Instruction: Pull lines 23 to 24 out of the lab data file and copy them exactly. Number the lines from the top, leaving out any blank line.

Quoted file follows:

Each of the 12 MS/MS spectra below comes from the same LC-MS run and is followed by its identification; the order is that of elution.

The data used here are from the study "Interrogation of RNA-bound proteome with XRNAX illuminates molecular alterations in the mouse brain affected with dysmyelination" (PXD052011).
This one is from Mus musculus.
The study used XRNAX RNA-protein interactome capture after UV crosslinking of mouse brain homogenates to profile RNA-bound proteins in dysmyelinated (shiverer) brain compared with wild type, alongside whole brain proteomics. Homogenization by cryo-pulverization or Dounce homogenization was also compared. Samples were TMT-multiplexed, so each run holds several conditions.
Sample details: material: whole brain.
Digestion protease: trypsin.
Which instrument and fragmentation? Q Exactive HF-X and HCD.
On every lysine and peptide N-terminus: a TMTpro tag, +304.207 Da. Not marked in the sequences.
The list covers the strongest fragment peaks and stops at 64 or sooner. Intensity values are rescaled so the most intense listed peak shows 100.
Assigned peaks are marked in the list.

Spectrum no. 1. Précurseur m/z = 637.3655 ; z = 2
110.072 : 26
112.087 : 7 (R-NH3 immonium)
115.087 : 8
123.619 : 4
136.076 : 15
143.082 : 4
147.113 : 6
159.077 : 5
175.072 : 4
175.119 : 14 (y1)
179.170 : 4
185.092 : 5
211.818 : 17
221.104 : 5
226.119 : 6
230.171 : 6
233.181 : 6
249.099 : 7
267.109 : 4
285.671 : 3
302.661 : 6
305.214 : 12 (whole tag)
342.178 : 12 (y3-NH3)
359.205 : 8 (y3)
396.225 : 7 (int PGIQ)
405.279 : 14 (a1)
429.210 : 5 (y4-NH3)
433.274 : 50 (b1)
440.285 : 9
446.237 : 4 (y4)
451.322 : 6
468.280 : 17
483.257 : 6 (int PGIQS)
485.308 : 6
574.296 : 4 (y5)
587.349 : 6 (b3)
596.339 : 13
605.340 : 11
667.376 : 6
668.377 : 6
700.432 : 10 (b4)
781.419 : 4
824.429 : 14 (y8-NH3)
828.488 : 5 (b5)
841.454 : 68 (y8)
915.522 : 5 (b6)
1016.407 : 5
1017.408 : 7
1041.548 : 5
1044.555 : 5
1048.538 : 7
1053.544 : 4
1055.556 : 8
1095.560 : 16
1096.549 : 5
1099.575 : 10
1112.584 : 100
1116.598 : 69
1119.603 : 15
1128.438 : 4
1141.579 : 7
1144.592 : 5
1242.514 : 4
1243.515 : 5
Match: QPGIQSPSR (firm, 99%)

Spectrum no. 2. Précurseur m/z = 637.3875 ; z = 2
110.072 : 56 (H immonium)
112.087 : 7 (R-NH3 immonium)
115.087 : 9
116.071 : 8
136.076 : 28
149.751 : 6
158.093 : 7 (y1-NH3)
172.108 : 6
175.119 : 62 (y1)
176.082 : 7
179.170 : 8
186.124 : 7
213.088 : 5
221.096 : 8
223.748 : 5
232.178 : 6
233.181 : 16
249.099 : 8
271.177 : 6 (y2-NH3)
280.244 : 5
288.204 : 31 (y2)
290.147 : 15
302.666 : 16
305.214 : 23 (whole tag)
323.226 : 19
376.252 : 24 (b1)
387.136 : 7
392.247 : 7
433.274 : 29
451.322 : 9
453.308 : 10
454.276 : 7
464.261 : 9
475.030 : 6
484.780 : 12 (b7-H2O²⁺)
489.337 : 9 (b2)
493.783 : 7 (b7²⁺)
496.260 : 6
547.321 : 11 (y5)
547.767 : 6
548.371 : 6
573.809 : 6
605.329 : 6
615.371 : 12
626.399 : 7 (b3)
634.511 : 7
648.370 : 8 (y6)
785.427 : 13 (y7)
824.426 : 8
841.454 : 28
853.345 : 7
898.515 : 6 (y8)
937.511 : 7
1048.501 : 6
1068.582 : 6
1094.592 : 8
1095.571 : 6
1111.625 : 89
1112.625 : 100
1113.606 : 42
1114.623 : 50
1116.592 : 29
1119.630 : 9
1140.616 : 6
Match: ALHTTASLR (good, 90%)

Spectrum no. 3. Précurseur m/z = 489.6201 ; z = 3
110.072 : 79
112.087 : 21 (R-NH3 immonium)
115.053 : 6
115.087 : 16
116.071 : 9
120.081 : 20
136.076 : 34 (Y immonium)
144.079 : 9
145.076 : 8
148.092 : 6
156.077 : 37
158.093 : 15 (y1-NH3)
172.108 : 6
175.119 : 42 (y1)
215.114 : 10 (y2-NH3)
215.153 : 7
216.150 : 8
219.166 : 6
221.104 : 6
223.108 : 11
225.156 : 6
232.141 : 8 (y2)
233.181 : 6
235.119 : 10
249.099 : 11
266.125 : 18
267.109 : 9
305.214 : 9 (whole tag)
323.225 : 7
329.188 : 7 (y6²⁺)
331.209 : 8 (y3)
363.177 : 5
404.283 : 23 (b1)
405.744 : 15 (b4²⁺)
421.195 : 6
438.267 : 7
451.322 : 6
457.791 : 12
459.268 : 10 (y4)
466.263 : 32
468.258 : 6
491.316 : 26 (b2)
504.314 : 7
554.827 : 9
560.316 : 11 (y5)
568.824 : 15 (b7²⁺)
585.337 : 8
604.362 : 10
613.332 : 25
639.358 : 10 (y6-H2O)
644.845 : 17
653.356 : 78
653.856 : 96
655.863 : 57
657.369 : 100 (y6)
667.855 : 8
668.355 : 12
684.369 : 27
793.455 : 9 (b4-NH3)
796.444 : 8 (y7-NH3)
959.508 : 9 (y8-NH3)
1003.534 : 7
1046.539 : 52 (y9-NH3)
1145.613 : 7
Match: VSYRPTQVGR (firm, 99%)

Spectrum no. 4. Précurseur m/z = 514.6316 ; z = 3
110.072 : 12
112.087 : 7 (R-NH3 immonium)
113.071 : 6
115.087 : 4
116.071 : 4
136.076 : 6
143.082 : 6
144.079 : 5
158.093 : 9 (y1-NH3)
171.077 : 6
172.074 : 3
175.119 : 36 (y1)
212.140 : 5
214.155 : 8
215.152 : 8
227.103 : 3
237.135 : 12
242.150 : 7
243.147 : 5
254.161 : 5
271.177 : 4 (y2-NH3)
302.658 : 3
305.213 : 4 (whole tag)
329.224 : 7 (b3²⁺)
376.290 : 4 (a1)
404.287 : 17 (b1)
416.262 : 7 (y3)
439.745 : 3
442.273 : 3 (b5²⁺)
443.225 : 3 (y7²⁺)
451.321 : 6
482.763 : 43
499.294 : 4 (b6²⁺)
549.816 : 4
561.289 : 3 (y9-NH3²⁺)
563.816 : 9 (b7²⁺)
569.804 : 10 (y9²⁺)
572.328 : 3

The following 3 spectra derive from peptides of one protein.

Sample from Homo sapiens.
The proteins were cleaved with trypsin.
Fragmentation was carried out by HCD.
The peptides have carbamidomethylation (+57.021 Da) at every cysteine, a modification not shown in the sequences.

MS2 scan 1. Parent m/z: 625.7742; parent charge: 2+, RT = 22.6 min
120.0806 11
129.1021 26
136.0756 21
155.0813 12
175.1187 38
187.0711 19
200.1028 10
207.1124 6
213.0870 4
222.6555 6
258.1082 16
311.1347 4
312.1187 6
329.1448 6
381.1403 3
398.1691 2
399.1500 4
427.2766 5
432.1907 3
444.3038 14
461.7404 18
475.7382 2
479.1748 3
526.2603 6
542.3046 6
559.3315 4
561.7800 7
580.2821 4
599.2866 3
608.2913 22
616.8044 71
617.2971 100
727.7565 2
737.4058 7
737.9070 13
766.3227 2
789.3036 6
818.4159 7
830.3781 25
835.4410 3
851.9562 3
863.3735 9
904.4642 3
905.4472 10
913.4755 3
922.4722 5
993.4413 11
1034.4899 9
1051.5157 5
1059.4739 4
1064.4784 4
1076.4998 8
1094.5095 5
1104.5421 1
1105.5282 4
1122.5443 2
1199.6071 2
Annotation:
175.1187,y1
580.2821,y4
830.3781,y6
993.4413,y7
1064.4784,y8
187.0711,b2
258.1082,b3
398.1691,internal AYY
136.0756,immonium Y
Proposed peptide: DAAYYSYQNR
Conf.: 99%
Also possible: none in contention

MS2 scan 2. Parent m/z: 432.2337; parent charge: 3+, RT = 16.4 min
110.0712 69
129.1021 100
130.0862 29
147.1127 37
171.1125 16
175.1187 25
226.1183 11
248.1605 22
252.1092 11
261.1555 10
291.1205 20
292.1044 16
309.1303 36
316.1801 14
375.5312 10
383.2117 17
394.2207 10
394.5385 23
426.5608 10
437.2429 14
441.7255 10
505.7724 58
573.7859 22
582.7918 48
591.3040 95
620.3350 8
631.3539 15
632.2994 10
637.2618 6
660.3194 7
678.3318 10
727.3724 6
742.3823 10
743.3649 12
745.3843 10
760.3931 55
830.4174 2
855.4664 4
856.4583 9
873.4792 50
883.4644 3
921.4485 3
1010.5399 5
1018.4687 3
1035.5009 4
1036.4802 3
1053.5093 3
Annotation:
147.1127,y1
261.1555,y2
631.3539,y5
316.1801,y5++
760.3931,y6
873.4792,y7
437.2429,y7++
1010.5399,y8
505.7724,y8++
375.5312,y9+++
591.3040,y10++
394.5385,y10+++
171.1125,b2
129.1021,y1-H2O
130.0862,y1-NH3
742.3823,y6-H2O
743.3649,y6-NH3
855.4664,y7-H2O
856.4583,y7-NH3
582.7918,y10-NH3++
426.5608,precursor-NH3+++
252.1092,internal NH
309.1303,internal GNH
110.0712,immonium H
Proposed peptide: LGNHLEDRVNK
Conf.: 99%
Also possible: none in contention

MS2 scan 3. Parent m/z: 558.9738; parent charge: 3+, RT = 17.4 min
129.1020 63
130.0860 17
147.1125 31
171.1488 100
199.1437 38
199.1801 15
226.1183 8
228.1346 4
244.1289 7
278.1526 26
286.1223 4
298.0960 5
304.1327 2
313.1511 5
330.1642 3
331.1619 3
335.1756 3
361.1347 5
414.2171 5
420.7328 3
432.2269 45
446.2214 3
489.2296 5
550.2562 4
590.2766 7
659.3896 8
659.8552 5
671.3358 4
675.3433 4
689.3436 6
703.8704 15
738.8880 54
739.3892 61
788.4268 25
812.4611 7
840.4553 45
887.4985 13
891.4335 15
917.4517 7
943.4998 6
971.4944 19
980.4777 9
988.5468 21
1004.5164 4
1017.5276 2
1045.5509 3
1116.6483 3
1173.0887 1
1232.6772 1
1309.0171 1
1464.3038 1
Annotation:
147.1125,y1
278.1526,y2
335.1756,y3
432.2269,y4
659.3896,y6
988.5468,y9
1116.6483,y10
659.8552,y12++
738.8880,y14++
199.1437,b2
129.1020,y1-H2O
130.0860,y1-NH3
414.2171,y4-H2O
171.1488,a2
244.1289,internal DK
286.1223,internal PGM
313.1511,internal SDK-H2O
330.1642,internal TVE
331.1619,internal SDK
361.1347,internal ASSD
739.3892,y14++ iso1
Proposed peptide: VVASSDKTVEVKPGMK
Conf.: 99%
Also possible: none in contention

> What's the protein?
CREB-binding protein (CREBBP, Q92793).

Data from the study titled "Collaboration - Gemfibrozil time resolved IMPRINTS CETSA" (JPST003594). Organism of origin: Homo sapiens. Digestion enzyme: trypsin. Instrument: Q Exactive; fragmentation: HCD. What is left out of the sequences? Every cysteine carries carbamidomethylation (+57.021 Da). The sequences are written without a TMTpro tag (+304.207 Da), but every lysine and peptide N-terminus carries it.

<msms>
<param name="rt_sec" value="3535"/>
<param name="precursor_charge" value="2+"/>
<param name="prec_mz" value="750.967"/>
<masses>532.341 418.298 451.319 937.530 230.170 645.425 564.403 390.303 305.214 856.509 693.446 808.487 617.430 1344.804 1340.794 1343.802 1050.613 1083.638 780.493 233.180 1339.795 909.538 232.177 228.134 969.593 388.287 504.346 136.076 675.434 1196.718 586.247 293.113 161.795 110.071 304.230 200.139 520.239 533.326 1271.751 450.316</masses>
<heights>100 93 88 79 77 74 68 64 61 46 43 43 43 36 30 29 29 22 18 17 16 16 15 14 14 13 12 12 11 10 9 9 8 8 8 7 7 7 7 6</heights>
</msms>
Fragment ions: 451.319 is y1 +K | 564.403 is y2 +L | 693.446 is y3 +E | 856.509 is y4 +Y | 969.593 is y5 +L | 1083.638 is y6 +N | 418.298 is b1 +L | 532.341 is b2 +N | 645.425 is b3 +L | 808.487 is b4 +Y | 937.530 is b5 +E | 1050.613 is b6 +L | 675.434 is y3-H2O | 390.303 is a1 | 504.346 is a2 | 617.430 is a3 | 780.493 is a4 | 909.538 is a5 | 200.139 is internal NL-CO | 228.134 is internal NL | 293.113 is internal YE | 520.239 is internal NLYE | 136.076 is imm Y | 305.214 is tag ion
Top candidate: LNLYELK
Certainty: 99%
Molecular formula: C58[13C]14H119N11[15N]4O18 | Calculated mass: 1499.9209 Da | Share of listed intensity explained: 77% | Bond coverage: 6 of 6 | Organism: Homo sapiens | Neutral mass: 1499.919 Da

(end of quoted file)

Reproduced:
185.092 : 5
211.818 : 17